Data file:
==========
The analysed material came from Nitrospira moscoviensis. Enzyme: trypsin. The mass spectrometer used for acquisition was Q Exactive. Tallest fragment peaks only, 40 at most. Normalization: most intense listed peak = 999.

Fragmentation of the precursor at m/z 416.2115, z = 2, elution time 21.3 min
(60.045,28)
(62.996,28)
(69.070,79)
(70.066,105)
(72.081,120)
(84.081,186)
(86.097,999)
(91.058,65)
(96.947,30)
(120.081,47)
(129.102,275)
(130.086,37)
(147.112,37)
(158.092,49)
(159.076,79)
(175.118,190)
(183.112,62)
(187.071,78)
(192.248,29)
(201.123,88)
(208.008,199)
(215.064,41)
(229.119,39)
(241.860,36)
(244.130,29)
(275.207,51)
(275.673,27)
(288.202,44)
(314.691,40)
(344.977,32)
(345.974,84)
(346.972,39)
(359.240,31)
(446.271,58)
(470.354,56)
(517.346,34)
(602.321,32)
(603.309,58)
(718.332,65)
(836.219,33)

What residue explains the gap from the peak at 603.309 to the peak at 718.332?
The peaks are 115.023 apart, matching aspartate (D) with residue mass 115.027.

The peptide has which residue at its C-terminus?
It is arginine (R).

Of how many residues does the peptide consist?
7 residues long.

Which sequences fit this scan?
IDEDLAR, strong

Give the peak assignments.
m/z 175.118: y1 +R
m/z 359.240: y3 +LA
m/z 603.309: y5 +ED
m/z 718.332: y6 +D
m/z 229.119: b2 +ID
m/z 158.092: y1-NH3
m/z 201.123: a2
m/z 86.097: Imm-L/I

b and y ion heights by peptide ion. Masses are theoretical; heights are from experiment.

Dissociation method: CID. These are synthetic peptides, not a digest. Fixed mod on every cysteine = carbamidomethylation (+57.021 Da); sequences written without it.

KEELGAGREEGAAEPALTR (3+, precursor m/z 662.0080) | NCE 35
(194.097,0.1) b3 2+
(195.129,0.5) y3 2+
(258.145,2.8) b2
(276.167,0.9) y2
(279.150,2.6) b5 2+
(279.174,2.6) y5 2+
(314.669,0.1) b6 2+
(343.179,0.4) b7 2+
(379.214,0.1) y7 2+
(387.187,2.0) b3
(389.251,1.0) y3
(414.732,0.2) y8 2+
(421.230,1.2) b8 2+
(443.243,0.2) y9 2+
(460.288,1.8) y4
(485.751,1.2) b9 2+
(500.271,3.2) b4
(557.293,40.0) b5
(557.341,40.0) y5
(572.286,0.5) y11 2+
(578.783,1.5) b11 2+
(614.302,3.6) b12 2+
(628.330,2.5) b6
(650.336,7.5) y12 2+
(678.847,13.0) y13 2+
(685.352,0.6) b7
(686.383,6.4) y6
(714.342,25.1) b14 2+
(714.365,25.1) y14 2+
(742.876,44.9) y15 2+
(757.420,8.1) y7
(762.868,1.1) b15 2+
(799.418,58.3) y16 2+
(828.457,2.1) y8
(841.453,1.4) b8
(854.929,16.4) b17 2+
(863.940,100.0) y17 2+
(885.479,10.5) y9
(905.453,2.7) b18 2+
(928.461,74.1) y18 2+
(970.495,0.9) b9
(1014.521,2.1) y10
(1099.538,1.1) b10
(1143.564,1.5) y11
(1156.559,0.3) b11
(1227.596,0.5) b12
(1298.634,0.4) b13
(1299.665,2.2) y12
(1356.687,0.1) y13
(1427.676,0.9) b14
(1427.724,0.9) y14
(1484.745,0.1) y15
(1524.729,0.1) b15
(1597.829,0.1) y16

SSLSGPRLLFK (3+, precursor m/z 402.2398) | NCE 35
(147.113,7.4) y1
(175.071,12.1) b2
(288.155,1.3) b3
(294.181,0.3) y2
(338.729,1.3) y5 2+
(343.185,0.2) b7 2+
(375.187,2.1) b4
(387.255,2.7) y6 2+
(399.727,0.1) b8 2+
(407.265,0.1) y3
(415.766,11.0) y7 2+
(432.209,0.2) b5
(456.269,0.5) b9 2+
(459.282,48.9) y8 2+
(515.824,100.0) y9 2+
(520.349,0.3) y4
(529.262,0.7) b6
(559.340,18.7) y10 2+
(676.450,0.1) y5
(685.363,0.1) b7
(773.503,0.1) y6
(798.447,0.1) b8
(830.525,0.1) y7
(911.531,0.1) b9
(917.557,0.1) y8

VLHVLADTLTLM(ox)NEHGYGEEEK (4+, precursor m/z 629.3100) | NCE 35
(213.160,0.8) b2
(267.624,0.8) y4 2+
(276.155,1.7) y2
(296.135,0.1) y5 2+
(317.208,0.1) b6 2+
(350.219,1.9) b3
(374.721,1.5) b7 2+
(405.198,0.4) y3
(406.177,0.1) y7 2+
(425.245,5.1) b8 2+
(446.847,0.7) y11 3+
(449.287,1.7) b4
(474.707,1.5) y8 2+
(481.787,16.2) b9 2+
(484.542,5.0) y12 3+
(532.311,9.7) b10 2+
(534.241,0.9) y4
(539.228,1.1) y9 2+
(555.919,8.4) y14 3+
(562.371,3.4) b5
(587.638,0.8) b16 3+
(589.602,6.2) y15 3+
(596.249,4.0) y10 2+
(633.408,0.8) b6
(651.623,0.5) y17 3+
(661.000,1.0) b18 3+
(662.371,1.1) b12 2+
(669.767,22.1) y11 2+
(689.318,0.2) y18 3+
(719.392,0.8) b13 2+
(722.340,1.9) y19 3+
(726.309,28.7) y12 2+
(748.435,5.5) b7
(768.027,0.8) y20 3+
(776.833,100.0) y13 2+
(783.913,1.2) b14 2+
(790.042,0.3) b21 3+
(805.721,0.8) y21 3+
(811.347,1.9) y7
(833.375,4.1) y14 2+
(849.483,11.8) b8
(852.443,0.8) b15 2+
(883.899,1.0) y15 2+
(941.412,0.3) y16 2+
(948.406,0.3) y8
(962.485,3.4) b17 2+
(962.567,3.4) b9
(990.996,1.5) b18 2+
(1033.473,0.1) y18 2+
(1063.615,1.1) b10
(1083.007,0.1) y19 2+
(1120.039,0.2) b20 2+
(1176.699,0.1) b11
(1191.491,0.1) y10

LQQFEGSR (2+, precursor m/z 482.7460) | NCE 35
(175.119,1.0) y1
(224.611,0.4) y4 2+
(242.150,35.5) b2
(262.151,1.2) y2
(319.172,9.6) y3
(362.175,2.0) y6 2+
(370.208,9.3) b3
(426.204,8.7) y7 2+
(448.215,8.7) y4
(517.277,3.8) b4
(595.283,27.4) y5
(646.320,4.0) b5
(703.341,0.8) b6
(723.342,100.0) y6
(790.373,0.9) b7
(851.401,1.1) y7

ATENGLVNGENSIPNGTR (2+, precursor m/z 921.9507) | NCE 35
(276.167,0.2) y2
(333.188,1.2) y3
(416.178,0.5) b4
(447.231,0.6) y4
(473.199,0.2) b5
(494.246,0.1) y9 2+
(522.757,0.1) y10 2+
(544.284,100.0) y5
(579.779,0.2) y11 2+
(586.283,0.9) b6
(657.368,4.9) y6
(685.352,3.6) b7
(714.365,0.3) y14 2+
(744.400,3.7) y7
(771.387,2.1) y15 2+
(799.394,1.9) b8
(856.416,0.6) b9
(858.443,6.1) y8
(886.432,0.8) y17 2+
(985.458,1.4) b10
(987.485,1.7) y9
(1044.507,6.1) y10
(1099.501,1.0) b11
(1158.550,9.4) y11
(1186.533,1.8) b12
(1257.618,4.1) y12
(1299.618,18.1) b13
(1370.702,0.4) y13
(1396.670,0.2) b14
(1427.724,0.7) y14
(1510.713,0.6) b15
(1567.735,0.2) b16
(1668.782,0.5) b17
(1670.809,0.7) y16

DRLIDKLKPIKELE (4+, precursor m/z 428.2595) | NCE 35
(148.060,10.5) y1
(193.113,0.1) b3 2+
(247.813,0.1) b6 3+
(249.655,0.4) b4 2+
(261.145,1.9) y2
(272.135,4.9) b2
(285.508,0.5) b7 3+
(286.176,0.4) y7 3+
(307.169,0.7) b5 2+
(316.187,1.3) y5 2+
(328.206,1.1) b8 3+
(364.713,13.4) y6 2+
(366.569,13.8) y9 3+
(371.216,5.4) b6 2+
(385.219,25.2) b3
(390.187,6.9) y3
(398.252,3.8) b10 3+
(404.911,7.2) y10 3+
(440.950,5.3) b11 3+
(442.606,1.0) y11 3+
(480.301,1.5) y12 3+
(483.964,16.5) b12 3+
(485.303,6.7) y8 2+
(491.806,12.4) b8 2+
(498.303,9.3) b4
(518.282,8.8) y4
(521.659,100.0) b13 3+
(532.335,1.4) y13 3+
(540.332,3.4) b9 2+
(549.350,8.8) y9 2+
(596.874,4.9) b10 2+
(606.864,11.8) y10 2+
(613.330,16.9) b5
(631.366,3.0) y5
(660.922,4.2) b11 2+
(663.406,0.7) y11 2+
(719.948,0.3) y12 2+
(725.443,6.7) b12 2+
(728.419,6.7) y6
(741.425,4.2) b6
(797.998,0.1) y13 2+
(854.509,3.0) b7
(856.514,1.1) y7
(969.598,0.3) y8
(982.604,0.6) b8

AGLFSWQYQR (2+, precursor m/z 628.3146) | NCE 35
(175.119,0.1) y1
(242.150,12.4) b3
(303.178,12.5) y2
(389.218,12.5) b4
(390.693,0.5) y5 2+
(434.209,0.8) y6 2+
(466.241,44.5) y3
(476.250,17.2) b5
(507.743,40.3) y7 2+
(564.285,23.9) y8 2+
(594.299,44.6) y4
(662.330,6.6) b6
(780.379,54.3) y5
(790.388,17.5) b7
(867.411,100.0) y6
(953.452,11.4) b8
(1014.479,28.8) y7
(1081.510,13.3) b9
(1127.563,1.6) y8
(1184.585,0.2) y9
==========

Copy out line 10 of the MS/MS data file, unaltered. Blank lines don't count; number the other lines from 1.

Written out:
(91.058,65)